Legislation Makes PPP Spending More Flexible

But the changes may not be enough, and frustrations linger about the program’s forgiveness application.

Legislation Makes PPP Spending More Flexible
"Hospitality in particular has very razor thin margins and none of us can take on extra debt," said Stephanie Shimp, cofounder of Blue Plate Restaurant Co. (Photo by Caitlin Abrams)

The Paycheck Protection Program Flexibility Act signed into law on June 5 eases some restrictions⁠—like the spending timeline and parameters⁠—but the adjustments don’t relieve the frustrations lenders and borrowers have expressed about the forgiveness application process.

The bipartisan legislation, introduced by Democratic Rep. Dean Phillips last month , has been eagerly anticipated by the hospitality industry, said Ben Wogsland, director of government relations for Hospitality Minnesota.

“This change is coming a little later than we would have liked for some people,” he said. “This is definitely going to help them in a big big way. It will make it so that more hospitality businesses are actually able to hit the metrics of the programs to be able to get the loans forgiven. That said, there's open questions about how much more relief this industry may need to survive.”

One of the most significant changes to the program? More time to use loans. Initially, small businesses needed to spend the money over an eight-week period, but now, they’ll have 24 weeks, or until Dec. 31, whichever is earlier. The clock starts as soon as the loan is disbursed.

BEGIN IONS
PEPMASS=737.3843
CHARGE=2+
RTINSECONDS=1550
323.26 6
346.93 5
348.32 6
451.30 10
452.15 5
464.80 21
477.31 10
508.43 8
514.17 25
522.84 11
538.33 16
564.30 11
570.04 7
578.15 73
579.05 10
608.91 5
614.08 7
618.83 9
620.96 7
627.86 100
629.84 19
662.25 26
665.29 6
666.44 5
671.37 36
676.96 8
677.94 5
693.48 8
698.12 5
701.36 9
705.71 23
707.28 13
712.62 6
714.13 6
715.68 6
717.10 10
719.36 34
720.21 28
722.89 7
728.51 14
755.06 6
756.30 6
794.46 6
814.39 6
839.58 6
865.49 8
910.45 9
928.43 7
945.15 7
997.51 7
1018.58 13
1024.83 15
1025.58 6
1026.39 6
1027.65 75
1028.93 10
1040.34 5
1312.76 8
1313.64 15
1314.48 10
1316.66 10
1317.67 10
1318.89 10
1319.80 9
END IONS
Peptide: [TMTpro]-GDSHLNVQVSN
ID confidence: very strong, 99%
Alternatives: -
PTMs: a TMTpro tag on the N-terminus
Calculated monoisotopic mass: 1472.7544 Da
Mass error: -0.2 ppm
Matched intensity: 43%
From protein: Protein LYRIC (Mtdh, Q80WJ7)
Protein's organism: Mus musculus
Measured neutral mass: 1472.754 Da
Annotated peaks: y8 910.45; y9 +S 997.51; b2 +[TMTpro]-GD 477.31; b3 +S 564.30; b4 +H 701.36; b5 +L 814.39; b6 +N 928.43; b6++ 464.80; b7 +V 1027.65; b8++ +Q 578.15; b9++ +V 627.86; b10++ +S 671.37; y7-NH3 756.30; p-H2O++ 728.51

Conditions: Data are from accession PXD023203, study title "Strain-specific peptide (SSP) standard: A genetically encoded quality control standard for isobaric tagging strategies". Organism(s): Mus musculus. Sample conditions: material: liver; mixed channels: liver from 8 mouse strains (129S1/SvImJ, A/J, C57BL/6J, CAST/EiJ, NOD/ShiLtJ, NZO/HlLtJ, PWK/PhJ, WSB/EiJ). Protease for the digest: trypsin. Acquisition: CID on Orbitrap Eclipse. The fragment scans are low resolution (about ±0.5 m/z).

Another major adjustment is changing the amount to be used for payroll expenses from 75 percent to 60 percent for qualifying for loan forgiveness. This increases the amount borrowers are able to use for other eligible business expenses, such as mortgage payments, rent, electric, and overhead. Hospitality industry leaders say it’s a welcome change.

Additionally, the updated legislation includes safe harbors from reduction in loan forgiveness. What’s more, PPP loans made after June 5 can be paid off over a five-year period.

These changes address the problems many businesses with the program, said Nick Place, chief lending officer at Bridgewater Bank.

“It fixed a lot of the broad concerns that people had, primarily just the timing of how long they have to spend the money,” Place said. “Businesses that had been forced to be closed didn't even have the opportunity to hire people back yet. So, due to no fault of their own, they were going to be unable to use the funds.”

The concept of PPP is predicated on the assumption that businesses are able to open and operate, he said. Now as some restrictions are lifting, places like salons, restaurants, and gyms have a better opportunity to use the loans as intended.

“They should be able to use those funds in a manner that allows them to qualify for the most amount of forgiveness possible,” he said.

While the new legislation addresses some of the program’s biggest issues—such as the restricted timeline and payroll percentages—the forgiveness application is still a mess.